More than 600 local small businesses have applied for grants through a program created and funded by the city of Waco and McLennan County, along with funding from the United States Department of Housing and Urban Development.

The grants are meant for businesses with 10 or fewer employees. It is specifically targeted toward nonessential businesses and small businesses that fell through the cracks of federal assistance programs, said City Councilman Jim Holmes, who heads a task force that helped create the local program.

“I don’t think we pretend this is the cure-all for businesses, but it will help them get through a few months of rent payment or payroll,” Holmes said. “The outreach we’ve had so far is very grateful.”

The Waco City Council voted last month to use $415,000 of a $803,915 Community Development Block Grant and $415,000 from the city-county economic development incentive fund to pay for the business relief grants. The McLennan County Commissioners Court, which administers the economic development fund with the city, also approved the measure.

As of 3 p.m. Friday, 630 businesses had applied.

Each business can be awarded up to $5,000 to help with its recovery. The average award for the first recipients has been about $2,400, city housing director Galen Price said.

“Businesses may continue to apply for funding at this time,” Price said. “We have not established a date when applications can no longer be submitted.”

The average request for funding has been about $4,300 among businesses recommended for a grant so far.

“There are other programs available out there for these businesses such as PPP (the federal Paycheck Protection Program) and EIDL, (the federal Economic Injury Disaster Loan program) but most of these small businesses do not have the necessary documentation to qualify for assistance under these programs,” Price said.

A review committee for the applications met Friday for a first round of evaluations, said Kris Collins, senior vice president at the Greater Waco Chamber of Commerce.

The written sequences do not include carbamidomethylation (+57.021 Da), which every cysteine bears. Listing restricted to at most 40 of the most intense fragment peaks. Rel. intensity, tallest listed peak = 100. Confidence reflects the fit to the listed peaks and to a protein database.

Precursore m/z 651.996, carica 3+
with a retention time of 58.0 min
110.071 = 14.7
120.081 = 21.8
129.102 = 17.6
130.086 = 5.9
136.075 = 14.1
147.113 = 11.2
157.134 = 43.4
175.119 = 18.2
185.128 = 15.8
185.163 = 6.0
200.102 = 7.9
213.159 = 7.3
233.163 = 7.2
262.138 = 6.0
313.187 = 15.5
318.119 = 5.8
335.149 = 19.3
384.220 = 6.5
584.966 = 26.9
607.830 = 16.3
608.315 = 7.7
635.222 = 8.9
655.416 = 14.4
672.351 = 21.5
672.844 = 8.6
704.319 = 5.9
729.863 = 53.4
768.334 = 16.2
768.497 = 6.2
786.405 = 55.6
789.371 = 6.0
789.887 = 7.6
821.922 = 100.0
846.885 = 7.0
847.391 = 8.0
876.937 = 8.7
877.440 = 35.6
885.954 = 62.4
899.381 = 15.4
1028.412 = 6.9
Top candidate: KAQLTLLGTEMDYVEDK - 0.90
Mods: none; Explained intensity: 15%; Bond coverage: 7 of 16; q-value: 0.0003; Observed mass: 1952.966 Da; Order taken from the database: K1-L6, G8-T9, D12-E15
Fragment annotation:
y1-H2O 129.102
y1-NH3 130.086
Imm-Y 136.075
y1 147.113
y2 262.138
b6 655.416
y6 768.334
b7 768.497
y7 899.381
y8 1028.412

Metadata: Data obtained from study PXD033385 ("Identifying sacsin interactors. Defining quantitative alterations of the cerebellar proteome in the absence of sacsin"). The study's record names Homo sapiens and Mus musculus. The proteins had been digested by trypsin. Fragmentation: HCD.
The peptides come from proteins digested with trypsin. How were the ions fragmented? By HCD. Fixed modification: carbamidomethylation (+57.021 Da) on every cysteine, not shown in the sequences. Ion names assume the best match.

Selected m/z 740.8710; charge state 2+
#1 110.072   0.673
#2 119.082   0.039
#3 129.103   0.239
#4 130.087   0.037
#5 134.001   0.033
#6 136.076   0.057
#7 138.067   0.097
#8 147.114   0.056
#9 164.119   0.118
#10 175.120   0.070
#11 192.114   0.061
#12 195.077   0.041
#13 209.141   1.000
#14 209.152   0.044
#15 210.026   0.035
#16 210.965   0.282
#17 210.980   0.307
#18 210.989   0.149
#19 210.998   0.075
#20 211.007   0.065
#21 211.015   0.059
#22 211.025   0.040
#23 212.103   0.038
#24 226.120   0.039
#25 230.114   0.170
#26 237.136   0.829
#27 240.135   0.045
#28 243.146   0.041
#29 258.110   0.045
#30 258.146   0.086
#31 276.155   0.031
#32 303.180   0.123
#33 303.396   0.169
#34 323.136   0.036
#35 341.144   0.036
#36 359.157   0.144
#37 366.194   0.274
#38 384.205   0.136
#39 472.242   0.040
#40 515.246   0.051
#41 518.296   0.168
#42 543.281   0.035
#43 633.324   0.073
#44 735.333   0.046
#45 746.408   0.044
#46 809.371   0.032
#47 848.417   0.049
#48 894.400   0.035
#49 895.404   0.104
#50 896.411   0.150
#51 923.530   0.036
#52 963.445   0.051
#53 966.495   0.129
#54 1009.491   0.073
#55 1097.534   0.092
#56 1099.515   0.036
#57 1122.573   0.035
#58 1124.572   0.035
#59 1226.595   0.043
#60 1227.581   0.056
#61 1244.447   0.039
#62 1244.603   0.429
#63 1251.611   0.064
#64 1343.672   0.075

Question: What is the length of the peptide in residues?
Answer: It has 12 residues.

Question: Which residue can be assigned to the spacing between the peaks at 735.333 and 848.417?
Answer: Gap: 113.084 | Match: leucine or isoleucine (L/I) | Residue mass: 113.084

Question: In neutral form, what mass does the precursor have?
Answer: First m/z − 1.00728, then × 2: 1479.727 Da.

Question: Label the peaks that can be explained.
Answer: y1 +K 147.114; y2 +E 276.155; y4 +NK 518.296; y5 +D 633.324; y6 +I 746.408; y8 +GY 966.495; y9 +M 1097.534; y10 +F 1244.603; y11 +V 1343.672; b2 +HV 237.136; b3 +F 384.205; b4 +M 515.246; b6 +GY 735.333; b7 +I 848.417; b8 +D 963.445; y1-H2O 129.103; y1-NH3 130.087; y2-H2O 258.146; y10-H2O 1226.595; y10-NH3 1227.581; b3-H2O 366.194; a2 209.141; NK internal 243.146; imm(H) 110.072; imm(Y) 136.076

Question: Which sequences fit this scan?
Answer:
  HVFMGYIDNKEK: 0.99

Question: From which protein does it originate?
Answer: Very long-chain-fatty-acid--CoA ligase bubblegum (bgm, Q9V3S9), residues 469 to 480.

“I know that some have come in with a request for the full $5,000, and the staff recommendation to the committee has been lower based off of justifiable expenses,” Collins said.

A wide variety of small businesses have applied, but all of the applications the committee reviewed Friday met the criteria for the grants, she said. The first grant notifications will be sent out next week, and money will be distributed late next week or early the following week.

“It’s been across the board,” Collins said of the applicants. “A lot of them have been sole proprietorships that have been shut down as a result of the order from the city and the state. Personal care services like barbershops and hair salons, some of them have been restaurants that have had significantly reduced businesses. There have been some in transportation services.”

The money is intended to last through the month, and applications are still being accepted.

“With the number of applications that have been received and the level of funding that’s been recommended for each application, I think their projection is that it would last through the month,” Collins said.

Holmes said City Hall has created a help desk to work with applicants as they navigate the necessary paperwork.

“The forms, they may be lengthy to fill out. Please fill them out. They’re worth the time,” Holmes said. “In this grant program, we’re asking for some record keeping.”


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